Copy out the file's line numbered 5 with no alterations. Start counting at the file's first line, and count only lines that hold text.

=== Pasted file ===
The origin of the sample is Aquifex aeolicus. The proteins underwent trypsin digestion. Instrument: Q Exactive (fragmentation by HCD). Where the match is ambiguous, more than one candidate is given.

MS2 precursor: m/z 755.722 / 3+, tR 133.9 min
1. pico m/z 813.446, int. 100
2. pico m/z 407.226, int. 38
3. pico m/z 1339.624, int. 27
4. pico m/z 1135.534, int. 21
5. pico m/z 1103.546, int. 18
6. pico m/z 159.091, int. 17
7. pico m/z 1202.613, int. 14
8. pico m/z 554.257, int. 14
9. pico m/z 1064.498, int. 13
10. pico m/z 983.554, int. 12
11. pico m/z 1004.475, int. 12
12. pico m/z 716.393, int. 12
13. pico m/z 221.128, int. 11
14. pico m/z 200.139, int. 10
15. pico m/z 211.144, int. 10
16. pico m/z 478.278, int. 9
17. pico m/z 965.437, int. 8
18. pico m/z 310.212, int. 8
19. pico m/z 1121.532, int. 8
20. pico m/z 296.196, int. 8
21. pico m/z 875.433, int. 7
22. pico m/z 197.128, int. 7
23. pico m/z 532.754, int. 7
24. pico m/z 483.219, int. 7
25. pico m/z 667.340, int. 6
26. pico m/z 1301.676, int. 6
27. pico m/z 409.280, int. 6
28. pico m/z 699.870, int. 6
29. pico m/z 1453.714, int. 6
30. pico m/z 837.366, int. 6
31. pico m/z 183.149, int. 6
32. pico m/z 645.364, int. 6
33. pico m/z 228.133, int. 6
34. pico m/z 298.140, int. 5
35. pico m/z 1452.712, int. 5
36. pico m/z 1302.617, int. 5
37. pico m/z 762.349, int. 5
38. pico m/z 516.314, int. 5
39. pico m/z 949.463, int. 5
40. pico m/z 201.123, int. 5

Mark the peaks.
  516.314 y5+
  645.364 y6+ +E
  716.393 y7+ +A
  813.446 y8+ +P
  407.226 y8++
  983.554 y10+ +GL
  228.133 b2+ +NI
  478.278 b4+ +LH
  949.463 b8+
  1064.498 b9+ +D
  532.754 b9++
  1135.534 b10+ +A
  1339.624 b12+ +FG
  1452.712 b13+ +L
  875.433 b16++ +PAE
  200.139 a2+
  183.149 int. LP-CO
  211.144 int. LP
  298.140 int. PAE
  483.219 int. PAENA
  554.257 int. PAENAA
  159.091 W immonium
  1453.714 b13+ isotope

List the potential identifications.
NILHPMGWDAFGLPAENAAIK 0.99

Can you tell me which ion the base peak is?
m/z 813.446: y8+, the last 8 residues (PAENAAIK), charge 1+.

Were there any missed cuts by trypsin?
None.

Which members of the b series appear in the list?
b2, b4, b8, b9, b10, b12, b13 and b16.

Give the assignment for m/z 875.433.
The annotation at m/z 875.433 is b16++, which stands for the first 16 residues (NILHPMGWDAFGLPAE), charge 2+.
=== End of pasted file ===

3. pico m/z 1339.624, int. 27